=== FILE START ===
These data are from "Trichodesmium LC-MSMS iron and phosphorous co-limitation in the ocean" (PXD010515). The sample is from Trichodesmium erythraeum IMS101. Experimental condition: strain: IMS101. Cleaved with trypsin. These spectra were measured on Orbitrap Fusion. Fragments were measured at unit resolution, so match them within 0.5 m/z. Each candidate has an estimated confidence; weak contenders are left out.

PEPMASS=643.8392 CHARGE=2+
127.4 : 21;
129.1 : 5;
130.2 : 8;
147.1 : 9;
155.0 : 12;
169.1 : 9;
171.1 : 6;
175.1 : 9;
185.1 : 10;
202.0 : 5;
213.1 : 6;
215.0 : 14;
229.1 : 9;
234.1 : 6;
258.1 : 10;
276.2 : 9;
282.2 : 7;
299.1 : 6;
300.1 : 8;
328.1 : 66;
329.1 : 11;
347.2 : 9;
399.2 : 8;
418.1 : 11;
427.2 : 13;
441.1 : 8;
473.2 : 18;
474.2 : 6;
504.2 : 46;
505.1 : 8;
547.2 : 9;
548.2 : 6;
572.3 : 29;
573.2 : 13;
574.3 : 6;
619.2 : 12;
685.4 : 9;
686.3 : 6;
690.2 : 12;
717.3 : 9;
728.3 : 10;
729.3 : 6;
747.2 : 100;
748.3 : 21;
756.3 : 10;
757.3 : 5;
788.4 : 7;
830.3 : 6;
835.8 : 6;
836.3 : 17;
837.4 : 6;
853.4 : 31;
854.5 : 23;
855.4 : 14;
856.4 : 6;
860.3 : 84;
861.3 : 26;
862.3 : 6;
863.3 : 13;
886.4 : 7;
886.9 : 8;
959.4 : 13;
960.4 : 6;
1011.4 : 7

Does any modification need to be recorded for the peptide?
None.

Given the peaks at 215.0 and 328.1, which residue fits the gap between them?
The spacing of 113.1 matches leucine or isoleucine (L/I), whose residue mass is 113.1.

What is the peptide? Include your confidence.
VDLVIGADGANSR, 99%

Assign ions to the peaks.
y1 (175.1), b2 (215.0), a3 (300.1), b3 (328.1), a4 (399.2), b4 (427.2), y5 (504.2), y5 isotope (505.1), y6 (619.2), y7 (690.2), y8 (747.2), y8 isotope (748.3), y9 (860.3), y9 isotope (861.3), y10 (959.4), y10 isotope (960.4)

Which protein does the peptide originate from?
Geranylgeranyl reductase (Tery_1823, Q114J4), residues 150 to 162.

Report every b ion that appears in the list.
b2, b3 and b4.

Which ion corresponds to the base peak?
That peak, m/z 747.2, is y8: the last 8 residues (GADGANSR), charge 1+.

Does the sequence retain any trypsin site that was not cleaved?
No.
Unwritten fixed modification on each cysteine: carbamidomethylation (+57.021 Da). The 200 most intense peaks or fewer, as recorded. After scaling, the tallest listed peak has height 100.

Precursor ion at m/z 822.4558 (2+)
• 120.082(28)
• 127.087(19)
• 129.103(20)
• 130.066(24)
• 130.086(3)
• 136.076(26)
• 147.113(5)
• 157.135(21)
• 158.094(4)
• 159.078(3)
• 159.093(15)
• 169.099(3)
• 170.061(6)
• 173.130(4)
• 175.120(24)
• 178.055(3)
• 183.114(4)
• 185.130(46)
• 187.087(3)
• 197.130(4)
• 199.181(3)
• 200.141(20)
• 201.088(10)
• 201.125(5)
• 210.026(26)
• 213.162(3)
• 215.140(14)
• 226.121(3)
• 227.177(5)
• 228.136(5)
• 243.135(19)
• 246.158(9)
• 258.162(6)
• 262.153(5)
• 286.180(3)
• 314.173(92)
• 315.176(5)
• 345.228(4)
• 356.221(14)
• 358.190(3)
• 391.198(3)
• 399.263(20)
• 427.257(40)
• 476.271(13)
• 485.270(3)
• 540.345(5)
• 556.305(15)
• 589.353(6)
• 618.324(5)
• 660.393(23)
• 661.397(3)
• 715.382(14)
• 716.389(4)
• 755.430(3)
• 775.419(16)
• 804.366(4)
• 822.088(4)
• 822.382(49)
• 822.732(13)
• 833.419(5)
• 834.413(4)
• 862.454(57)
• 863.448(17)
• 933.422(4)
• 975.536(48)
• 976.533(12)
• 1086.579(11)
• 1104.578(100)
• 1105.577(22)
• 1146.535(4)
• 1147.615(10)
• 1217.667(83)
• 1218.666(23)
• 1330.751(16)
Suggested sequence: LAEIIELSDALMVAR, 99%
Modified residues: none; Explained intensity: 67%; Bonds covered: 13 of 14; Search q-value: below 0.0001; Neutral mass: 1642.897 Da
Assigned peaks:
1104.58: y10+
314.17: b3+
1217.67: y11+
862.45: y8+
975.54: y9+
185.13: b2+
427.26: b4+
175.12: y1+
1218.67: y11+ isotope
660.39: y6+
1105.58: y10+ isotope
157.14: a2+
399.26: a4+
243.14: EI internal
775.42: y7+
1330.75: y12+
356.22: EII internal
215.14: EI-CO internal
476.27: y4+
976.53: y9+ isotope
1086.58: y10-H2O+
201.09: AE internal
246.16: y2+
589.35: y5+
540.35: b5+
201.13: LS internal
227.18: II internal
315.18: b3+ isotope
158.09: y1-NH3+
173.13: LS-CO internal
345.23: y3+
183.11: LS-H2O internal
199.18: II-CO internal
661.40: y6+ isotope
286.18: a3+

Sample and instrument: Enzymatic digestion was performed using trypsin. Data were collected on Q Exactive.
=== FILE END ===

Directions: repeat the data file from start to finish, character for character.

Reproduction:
These data are from "Trichodesmium LC-MSMS iron and phosphorous co-limitation in the ocean" (PXD010515). The sample is from Trichodesmium erythraeum IMS101. Experimental condition: strain: IMS101. Cleaved with trypsin. These spectra were measured on Orbitrap Fusion. Fragments were measured at unit resolution, so match them within 0.5 m/z. Each candidate has an estimated confidence; weak contenders are left out.

PEPMASS=643.8392 CHARGE=2+
127.4 : 21;
129.1 : 5;
130.2 : 8;
147.1 : 9;
155.0 : 12;
169.1 : 9;
171.1 : 6;
175.1 : 9;
185.1 : 10;
202.0 : 5;
213.1 : 6;
215.0 : 14;
229.1 : 9;
234.1 : 6;
258.1 : 10;
276.2 : 9;
282.2 : 7;
299.1 : 6;
300.1 : 8;
328.1 : 66;
329.1 : 11;
347.2 : 9;
399.2 : 8;
418.1 : 11;
427.2 : 13;
441.1 : 8;
473.2 : 18;
474.2 : 6;
504.2 : 46;
505.1 : 8;
547.2 : 9;
548.2 : 6;
572.3 : 29;
573.2 : 13;
574.3 : 6;
619.2 : 12;
685.4 : 9;
686.3 : 6;
690.2 : 12;
717.3 : 9;
728.3 : 10;
729.3 : 6;
747.2 : 100;
748.3 : 21;
756.3 : 10;
757.3 : 5;
788.4 : 7;
830.3 : 6;
835.8 : 6;
836.3 : 17;
837.4 : 6;
853.4 : 31;
854.5 : 23;
855.4 : 14;
856.4 : 6;
860.3 : 84;
861.3 : 26;
862.3 : 6;
863.3 : 13;
886.4 : 7;
886.9 : 8;
959.4 : 13;
960.4 : 6;
1011.4 : 7

Does any modification need to be recorded for the peptide?
None.

Given the peaks at 215.0 and 328.1, which residue fits the gap between them?
The spacing of 113.1 matches leucine or isoleucine (L/I), whose residue mass is 113.1.

What is the peptide? Include your confidence.
VDLVIGADGANSR, 99%

Assign ions to the peaks.
y1 (175.1), b2 (215.0), a3 (300.1), b3 (328.1), a4 (399.2), b4 (427.2), y5 (504.2), y5 isotope (505.1), y6 (619.2), y7 (690.2), y8 (747.2), y8 isotope (748.3), y9 (860.3), y9 isotope (861.3), y10 (959.4), y10 isotope (960.4)

Which protein does the peptide originate from?
Geranylgeranyl reductase (Tery_1823, Q114J4), residues 150 to 162.

Report every b ion that appears in the list.
b2, b3 and b4.

Which ion corresponds to the base peak?
That peak, m/z 747.2, is y8: the last 8 residues (GADGANSR), charge 1+.

Does the sequence retain any trypsin site that was not cleaved?
No.
Unwritten fixed modification on each cysteine: carbamidomethylation (+57.021 Da). The 200 most intense peaks or fewer, as recorded. After scaling, the tallest listed peak has height 100.

Precursor ion at m/z 822.4558 (2+)
• 120.082(28)
• 127.087(19)
• 129.103(20)
• 130.066(24)
• 130.086(3)
• 136.076(26)
• 147.113(5)
• 157.135(21)
• 158.094(4)
• 159.078(3)
• 159.093(15)
• 169.099(3)
• 170.061(6)
• 173.130(4)
• 175.120(24)
• 178.055(3)
• 183.114(4)
• 185.130(46)
• 187.087(3)
• 197.130(4)
• 199.181(3)
• 200.141(20)
• 201.088(10)
• 201.125(5)
• 210.026(26)
• 213.162(3)
• 215.140(14)
• 226.121(3)
• 227.177(5)
• 228.136(5)
• 243.135(19)
• 246.158(9)
• 258.162(6)
• 262.153(5)
• 286.180(3)
• 314.173(92)
• 315.176(5)
• 345.228(4)
• 356.221(14)
• 358.190(3)
• 391.198(3)
• 399.263(20)
• 427.257(40)
• 476.271(13)
• 485.270(3)
• 540.345(5)
• 556.305(15)
• 589.353(6)
• 618.324(5)
• 660.393(23)
• 661.397(3)
• 715.382(14)
• 716.389(4)
• 755.430(3)
• 775.419(16)
• 804.366(4)
• 822.088(4)
• 822.382(49)
• 822.732(13)
• 833.419(5)
• 834.413(4)
• 862.454(57)
• 863.448(17)
• 933.422(4)
• 975.536(48)
• 976.533(12)
• 1086.579(11)
• 1104.578(100)
• 1105.577(22)
• 1146.535(4)
• 1147.615(10)
• 1217.667(83)
• 1218.666(23)
• 1330.751(16)
Suggested sequence: LAEIIELSDALMVAR, 99%
Modified residues: none; Explained intensity: 67%; Bonds covered: 13 of 14; Search q-value: below 0.0001; Neutral mass: 1642.897 Da
Assigned peaks:
1104.58: y10+
314.17: b3+
1217.67: y11+
862.45: y8+
975.54: y9+
185.13: b2+
427.26: b4+
175.12: y1+
1218.67: y11+ isotope
660.39: y6+
1105.58: y10+ isotope
157.14: a2+
399.26: a4+
243.14: EI internal
775.42: y7+
1330.75: y12+
356.22: EII internal
215.14: EI-CO internal
476.27: y4+
976.53: y9+ isotope
1086.58: y10-H2O+
201.09: AE internal
246.16: y2+
589.35: y5+
540.35: b5+
201.13: LS internal
227.18: II internal
315.18: b3+ isotope
158.09: y1-NH3+
173.13: LS-CO internal
345.23: y3+
183.11: LS-H2O internal
199.18: II-CO internal
661.40: y6+ isotope
286.18: a3+

Sample and instrument: Enzymatic digestion was performed using trypsin. Data were collected on Q Exactive.